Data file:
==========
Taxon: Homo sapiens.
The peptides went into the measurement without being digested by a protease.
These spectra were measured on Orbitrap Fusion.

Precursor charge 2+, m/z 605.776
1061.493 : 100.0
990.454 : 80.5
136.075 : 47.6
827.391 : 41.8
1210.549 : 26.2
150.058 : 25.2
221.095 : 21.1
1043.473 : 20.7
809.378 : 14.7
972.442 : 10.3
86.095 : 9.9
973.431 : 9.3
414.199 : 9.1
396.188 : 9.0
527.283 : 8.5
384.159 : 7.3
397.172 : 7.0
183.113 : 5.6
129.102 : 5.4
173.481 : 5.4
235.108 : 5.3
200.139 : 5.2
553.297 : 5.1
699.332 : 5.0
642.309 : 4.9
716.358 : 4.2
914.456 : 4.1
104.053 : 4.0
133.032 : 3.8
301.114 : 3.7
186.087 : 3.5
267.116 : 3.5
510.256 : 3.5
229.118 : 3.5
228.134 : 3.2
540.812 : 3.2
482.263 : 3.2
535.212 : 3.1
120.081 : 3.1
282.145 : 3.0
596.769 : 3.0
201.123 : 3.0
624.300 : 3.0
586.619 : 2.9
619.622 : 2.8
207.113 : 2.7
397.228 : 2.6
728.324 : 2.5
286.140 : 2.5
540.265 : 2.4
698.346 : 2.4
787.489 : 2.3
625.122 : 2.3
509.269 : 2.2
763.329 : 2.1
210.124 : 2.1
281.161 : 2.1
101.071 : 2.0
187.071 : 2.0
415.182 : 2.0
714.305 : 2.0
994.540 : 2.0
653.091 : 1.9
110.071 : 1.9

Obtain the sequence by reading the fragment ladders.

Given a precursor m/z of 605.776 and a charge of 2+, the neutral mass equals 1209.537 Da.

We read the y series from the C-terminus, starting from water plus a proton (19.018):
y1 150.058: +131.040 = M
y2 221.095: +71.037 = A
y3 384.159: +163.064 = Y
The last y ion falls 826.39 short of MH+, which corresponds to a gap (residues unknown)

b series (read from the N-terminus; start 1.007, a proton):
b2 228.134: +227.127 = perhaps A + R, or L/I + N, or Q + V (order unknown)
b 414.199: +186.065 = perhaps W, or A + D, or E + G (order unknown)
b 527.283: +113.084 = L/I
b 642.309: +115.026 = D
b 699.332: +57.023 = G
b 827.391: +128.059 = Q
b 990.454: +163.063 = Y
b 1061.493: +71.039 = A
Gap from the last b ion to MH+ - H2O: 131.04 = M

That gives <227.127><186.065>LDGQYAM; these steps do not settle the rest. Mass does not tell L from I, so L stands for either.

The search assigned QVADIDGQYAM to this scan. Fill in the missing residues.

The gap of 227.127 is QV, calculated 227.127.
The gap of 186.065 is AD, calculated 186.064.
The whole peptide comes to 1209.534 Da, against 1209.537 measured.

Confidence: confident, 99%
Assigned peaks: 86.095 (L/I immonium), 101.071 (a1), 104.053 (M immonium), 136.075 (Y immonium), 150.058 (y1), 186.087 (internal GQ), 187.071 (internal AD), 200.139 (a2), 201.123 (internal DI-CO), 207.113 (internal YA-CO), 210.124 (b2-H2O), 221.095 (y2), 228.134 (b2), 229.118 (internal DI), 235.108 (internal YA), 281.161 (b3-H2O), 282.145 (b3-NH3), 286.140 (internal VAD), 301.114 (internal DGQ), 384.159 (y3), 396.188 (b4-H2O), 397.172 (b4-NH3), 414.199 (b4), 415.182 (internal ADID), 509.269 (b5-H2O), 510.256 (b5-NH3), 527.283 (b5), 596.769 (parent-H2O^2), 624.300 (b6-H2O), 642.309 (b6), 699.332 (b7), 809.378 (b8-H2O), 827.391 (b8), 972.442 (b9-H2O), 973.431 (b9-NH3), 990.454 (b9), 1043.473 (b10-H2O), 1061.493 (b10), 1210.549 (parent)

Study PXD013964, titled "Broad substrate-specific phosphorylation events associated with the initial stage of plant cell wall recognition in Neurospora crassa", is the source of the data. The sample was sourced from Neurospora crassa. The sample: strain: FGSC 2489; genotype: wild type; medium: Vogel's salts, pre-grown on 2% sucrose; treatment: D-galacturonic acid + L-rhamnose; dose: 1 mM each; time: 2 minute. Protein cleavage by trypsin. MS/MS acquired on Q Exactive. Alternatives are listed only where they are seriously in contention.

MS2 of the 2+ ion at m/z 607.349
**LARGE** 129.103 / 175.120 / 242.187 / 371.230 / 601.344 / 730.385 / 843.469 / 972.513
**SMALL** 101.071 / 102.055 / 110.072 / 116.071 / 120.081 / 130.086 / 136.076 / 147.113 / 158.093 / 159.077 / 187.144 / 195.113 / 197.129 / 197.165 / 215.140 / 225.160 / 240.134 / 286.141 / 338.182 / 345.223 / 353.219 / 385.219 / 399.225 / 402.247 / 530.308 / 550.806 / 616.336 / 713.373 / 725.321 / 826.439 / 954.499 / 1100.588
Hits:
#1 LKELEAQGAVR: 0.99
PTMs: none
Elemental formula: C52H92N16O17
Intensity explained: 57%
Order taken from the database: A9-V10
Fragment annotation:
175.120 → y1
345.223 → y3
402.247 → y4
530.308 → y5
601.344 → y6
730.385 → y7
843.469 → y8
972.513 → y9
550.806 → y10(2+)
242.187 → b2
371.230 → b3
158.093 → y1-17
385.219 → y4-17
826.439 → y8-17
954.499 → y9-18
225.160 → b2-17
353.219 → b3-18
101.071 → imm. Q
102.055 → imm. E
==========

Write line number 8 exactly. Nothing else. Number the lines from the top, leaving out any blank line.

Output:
827.391 : 41.8